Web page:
You can do a lot with a .22 LR, if you are good, but the most hot-rodded .22 LR load is nowhere close to the performance of a .22 Magnum and don’t kid yourself that it is.
Not all will have need of this capability, but for those who do, a spare cylinder, small box of (still light and tiny) ammunition and a miniature red dot makes for a low-cost, low-weight hunting rig. Worth including if you plan to be out a while, if you ask me.
A similar outcome can be achieved for semi-auto users with a Glock 20 in 10mm Auto converted down to .40 S&W with nothing more than a barrel change.
Yes, the .40 S&W will load and feed normally from Glock 20 magazines (As an aside, my own testing with such a configuration using a high quality KKM barrel was surprisingly reliable, even when the oversized magazines were loaded with .40 in a deliberately haphazard way).
The 10mm Auto is generally considered “overkill” and inefficient for self-defense use against humans, but when stoked with top-end rounds is highly capable as a hunting round.
For those who would like a viable hunting arm in addition to one more or less optimal for defense, this is a similar multi-cal arrangement to a .22 LR/.22 Mag in a revolver: minimal parts for a major performance gain.
Other options like caliber swapping an AR may be worth it if you prepare for a specific application that it can better fill compared to lugging another gun around, but AR caliber changes have varying levels of hardware commitment.
On the low end, you can simply switch the barrel and (ideally) the magazine out on for a .300 Blackout conversion, but this will require a dedicated bench setup to achieve.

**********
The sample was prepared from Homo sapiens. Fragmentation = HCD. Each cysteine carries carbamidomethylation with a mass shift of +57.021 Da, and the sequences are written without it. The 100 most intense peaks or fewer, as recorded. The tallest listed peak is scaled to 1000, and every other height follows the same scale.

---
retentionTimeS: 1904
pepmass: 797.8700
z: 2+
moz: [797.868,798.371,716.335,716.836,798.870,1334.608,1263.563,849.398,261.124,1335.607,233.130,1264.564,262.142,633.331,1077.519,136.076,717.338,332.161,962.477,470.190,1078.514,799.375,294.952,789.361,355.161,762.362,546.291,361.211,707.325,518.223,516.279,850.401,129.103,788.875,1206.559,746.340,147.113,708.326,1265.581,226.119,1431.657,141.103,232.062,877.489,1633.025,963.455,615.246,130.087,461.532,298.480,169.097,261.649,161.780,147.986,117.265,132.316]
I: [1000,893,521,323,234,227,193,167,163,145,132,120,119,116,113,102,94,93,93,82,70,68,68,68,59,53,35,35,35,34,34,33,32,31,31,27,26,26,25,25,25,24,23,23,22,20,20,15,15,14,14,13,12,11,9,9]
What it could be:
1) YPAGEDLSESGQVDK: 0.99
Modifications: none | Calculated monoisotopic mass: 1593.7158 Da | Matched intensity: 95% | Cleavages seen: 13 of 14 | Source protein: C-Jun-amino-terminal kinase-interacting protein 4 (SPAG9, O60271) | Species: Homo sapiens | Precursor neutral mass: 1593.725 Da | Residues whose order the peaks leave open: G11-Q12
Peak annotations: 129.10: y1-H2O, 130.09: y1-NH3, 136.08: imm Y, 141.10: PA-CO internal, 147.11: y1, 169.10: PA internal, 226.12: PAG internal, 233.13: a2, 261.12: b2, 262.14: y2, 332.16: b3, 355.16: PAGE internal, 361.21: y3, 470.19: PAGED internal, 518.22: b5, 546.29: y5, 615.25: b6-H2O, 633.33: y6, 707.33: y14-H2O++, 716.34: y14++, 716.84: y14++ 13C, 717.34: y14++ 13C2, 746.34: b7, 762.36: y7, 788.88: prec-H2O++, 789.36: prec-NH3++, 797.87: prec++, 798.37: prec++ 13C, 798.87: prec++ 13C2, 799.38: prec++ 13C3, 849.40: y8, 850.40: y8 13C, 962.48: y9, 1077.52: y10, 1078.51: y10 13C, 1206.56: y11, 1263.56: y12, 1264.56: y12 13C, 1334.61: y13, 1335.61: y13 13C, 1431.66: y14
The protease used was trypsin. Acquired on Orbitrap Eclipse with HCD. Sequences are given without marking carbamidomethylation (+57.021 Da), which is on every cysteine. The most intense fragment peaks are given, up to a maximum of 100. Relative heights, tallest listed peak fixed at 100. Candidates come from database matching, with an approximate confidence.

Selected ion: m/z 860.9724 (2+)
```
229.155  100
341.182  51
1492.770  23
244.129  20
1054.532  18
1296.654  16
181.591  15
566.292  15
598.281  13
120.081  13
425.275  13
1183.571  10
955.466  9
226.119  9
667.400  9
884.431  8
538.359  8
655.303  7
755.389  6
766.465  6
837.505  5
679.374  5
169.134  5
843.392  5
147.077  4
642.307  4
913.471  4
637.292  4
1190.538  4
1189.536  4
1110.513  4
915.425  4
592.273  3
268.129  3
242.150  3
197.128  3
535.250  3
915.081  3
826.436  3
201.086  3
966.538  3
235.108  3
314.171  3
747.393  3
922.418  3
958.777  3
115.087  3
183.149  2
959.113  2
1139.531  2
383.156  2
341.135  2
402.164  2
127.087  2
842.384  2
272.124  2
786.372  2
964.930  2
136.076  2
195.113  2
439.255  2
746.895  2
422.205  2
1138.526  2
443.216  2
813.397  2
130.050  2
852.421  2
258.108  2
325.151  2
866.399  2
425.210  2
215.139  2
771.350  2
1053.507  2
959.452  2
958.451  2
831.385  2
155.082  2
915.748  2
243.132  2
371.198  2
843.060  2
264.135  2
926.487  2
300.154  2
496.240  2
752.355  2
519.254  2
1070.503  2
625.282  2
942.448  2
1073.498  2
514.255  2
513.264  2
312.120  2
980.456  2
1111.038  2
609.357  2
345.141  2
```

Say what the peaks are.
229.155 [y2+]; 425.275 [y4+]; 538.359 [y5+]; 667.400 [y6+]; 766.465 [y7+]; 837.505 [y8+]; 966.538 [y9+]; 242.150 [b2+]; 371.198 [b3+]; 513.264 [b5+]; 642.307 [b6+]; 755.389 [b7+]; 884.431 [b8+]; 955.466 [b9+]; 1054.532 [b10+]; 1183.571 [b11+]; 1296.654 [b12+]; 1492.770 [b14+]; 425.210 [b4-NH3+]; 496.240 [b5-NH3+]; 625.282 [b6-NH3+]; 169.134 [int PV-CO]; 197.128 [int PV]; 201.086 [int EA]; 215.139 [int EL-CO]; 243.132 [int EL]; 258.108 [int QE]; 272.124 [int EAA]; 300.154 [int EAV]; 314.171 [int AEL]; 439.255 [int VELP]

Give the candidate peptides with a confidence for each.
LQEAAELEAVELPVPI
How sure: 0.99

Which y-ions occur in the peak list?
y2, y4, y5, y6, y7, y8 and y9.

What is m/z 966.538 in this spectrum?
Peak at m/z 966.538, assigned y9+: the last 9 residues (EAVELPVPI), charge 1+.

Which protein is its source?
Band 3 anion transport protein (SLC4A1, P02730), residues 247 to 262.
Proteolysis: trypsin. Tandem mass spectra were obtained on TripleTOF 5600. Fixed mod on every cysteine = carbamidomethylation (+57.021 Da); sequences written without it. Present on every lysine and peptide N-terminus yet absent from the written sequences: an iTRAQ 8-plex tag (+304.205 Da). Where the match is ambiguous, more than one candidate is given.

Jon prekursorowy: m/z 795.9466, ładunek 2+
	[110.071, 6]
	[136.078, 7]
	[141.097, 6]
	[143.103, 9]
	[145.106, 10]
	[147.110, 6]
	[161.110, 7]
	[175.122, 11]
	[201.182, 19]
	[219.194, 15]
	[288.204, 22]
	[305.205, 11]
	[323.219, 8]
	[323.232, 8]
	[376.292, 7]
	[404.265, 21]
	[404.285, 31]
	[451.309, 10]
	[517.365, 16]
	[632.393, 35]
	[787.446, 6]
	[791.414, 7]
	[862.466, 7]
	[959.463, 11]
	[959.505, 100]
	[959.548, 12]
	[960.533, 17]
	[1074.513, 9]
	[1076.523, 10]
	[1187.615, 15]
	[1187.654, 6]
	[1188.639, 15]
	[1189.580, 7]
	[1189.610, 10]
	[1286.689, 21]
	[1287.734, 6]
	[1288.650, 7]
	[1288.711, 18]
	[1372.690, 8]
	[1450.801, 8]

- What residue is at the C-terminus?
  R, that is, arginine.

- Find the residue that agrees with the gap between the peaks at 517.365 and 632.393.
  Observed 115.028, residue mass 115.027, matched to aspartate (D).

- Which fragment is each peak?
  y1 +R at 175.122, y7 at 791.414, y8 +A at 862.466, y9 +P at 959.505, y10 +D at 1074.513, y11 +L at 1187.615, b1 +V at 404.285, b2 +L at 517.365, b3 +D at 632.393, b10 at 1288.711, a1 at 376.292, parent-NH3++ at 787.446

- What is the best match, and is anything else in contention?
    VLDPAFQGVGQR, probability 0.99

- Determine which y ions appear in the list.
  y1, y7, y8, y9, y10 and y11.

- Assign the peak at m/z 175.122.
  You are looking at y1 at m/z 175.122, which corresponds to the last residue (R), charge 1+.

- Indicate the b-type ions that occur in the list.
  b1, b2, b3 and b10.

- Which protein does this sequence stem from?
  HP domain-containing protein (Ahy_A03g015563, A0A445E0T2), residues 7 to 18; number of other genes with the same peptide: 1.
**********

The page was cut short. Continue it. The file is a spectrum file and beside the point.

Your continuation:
Most users seeking to swap AR calibers do so with an entire, complete and dedicated upper receiver assembly for the purpose. While smaller and lighter than a second rifle, these items weigh several pounds before you tally the weight of ammo.
For someone hunkered down at home, not such a big deal. If you have to go mobile in a vehicle, you will be paying attention to all the cubic inches and pounds you are consuming from the vehicles internal and external cargo capacity.
If you are bugging out by foot, you will really be paying attention to every ounce added to your pack, at least you will if you know what is good for you. An entirely separate AR upper will gobble up quite a bit of room in your BOB.
Even then, it could make good sense if your BOL is a wide-open space that would be best serviced by a rifle with superior glass, range and power, compared to one optimized for short-range self-defense.
Alternately, keeping your long-range upper and ammo pre-cached at your BOL waiting to hop on to your rifle you are carrying is another viable method.
Keep in mind, as you raise the level of material investment for a caliber swap, it gets expensive in cash, weight, and space. A complete upper receiver is less expensive than a commensurate quality complete rifle, but that cost is most of the cost of that complete rifle.
A quality spare barrel for a semi-auto is a significant fraction of the cost of a complete pistol. And so on and so on. Ammo too is no free lunch: any alternate ammunition that you carry “just in case” is weight and space not devoted toward your primary ammo.
Considering that there are guns in every class which are so good all around that they make specialized setups more or less irrelevant under most conditions, you should carefully assess the likelihood that you will need the capability a multi-caliber gun can offer you if it will require committing to toting extra parts around.